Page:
While the Department of Labor (DOL) fiduciary rule, designed to protect retirement investors from conflicted advice and excessive fees hangs in the balance, Securities and Exchange Commission (SEC) chairman Jay Clayton has said the regulator will take other steps to make sure investors don’t overpay for funds and can identify advisors who have been barred from the industry.
Clayton, in a speech in New York at the Practising Law Institute, highlighted how costs can be hidden from investors.
He gave examples of investors being placed in share classes that are not the cheapest, advisors paying fund expenses with fund assets rather than with the firm’s money, and brokers secretly marking up securities prices to increase their profits.
‘Our enforcement division will continue to be active in pursuing cases where hidden or inappropriate fees are at issue, but we also are exploring whether more can be done to clarify fee disclosures made to retail investors and, thereby, deter and reduce the opportunities for misbehavior,’ said Clayton.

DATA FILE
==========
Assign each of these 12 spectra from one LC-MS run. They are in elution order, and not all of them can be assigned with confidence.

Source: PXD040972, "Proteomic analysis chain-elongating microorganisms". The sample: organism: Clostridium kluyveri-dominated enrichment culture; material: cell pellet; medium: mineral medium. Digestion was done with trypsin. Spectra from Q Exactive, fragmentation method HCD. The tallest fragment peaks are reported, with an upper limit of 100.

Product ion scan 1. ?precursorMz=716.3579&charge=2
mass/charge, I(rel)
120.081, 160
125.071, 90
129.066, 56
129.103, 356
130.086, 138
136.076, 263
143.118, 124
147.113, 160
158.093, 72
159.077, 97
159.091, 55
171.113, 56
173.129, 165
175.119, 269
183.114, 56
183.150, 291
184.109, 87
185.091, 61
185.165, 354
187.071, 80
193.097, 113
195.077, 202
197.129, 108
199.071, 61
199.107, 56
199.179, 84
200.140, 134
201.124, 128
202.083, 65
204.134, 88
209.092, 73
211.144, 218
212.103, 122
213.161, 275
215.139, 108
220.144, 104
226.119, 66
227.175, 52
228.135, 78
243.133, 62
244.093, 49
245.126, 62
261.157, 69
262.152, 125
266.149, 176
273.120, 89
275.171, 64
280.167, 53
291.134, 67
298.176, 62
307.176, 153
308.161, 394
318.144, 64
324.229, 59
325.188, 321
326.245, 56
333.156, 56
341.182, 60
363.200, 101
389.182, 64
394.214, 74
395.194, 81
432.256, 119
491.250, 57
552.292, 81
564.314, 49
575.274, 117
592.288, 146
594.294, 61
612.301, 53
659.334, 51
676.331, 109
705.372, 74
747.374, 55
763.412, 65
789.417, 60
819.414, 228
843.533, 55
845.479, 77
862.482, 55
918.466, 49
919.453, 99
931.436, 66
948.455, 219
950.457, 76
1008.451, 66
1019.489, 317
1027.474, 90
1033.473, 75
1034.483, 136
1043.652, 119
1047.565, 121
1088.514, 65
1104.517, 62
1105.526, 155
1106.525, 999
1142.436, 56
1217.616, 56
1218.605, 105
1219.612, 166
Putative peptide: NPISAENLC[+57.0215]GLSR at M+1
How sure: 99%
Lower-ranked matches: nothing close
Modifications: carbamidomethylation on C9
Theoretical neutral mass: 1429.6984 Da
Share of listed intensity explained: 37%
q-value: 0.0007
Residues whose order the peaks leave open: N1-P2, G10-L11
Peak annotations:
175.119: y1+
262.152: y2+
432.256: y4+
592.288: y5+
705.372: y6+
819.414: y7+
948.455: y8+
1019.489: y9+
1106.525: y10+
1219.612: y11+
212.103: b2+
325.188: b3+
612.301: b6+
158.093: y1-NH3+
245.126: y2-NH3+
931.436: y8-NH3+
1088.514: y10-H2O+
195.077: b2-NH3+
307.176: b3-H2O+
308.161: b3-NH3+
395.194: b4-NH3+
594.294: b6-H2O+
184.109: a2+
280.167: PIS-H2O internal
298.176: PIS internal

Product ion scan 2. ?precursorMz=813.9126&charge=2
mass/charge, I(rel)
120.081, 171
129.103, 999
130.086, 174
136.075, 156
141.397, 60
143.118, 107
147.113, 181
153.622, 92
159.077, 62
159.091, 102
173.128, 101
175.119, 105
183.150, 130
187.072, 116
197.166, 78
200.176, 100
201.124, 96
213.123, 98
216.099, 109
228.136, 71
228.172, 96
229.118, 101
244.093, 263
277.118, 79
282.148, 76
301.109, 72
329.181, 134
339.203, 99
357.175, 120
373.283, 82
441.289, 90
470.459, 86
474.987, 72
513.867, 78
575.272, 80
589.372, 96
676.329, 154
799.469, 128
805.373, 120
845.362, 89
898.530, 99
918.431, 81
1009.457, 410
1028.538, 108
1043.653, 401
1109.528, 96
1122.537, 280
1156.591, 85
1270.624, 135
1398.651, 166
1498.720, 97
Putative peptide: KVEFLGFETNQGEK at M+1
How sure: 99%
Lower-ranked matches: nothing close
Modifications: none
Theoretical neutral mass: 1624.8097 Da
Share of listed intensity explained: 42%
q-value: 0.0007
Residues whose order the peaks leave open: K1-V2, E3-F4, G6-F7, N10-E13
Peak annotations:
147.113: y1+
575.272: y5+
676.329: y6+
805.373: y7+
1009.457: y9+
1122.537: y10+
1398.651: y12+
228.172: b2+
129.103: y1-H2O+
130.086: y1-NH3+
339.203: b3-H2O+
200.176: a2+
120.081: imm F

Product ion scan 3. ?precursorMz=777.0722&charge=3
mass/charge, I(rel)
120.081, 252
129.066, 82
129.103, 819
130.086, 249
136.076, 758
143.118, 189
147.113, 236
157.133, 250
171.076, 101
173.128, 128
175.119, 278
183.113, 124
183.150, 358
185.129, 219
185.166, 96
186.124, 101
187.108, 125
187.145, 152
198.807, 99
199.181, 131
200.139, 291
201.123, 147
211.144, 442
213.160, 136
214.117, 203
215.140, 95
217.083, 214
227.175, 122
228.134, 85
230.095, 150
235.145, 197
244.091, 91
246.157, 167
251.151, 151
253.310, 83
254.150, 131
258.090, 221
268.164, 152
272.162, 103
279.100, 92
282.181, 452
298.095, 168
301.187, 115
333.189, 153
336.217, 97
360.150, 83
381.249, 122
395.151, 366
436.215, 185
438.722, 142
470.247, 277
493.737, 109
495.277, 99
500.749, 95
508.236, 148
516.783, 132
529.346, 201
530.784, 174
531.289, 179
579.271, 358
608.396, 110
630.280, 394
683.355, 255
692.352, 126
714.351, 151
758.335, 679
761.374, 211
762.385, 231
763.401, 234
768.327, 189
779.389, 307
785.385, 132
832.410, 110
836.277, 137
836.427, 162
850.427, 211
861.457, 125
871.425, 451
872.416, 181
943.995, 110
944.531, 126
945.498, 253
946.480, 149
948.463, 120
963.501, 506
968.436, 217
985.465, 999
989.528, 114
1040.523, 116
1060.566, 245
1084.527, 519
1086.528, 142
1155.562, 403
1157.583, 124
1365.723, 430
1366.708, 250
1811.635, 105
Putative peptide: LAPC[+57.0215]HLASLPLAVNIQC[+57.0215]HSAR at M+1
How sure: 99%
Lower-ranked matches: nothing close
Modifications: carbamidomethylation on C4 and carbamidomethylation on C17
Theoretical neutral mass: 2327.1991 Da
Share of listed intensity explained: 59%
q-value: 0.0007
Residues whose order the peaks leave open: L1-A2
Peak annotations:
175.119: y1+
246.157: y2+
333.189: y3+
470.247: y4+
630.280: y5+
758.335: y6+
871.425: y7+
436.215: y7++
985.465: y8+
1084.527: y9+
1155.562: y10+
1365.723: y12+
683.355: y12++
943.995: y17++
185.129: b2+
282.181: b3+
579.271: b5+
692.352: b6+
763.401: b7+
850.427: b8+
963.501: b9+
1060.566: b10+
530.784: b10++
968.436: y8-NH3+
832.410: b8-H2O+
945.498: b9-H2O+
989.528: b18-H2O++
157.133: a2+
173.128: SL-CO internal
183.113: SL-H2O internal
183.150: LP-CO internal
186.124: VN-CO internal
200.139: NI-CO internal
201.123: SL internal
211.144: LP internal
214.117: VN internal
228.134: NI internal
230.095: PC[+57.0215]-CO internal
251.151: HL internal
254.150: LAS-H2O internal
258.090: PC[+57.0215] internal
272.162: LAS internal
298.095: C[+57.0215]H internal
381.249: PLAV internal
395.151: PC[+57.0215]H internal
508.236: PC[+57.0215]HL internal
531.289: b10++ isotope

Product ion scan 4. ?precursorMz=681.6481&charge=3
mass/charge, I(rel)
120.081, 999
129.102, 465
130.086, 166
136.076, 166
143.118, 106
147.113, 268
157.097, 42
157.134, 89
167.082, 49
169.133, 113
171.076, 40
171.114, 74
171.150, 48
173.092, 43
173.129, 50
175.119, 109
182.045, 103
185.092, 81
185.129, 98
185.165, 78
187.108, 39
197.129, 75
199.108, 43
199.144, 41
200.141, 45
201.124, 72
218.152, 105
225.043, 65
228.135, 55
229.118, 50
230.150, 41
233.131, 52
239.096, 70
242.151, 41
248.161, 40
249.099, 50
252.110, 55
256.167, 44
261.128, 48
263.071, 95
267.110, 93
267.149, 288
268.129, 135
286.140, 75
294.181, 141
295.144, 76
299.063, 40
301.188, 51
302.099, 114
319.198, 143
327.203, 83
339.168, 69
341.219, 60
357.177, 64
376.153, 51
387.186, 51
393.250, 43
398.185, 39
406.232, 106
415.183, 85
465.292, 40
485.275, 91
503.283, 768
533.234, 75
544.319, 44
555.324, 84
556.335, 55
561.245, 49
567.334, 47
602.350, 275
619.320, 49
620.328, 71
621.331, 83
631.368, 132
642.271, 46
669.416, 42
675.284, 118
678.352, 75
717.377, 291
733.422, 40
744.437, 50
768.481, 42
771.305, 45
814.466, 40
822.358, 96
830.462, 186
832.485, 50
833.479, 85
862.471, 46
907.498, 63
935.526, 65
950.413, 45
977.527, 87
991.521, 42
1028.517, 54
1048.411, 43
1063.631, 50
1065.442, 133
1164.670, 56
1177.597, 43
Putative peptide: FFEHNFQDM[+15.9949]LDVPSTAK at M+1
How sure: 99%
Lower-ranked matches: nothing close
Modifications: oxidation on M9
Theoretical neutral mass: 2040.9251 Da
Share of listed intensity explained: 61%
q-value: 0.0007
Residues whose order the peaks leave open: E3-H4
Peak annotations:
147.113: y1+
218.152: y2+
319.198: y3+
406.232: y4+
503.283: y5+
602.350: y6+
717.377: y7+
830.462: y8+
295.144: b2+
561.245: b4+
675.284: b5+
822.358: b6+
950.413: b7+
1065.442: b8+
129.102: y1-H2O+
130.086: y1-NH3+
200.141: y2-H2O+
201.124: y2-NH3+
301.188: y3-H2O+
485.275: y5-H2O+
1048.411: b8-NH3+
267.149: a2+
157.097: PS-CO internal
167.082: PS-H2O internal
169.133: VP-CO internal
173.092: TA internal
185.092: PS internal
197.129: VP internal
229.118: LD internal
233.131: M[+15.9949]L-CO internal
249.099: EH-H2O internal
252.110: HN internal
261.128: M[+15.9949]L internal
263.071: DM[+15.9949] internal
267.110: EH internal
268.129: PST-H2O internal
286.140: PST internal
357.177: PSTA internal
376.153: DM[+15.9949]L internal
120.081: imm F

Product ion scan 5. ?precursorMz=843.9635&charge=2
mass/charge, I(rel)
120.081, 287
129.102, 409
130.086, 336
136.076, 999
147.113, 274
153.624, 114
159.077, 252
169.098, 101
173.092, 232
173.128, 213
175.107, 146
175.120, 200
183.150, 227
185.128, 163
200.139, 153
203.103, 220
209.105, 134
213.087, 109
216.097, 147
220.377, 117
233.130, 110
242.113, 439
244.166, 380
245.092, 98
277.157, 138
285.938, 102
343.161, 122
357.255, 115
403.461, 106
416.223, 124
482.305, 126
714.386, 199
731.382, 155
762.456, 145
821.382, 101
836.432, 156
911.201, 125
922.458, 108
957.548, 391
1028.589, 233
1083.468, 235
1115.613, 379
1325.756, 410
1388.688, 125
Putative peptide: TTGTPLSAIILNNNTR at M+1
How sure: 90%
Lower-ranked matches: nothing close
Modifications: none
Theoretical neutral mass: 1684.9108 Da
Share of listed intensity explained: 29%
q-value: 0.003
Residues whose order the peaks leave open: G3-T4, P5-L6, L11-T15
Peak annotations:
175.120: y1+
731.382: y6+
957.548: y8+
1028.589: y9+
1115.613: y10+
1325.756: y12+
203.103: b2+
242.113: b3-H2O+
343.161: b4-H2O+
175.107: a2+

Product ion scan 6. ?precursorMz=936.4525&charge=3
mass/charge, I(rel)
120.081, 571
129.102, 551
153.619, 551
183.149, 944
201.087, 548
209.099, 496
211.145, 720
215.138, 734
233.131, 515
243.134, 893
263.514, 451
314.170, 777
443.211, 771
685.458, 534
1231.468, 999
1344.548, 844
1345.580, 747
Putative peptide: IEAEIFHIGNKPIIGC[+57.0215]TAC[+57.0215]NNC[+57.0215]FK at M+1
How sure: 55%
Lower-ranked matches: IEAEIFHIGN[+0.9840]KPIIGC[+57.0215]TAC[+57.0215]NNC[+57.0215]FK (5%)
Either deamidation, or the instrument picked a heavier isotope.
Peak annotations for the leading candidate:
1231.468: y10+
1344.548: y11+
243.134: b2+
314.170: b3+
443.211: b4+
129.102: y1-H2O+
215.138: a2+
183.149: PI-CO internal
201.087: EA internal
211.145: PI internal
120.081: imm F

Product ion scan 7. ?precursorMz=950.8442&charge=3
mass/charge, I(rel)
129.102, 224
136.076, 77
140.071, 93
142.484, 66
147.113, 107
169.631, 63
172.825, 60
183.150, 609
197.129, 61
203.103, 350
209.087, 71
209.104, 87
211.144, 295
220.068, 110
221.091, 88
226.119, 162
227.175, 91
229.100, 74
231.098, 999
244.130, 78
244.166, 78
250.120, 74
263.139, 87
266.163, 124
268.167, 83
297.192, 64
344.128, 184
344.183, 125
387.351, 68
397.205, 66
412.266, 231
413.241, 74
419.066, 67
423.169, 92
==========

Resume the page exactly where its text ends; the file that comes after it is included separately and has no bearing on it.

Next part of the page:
He added that investors needed to have the tools to protect themselves from unscrupulous advisors.
‘Clearly, there are fraudsters in our marketplace who are seemingly unafraid of, or undeterred by, the risk of being caught,’ he said.
‘The SEC can target the underlying conduct of those fraudsters – and we do – but we also can and should arm investors with information that makes it more difficult for them to be defrauded … we are creating a website that will contain a searchable database of individuals who have been barred or suspended as a result of federal securities law violations.
'This resource is intended to make the prior actions of repeat offenders and fraudsters more visible to investors.’
Clayton said this database would be especially useful when advisors who have been barred move from the RIA space to the unregistered space.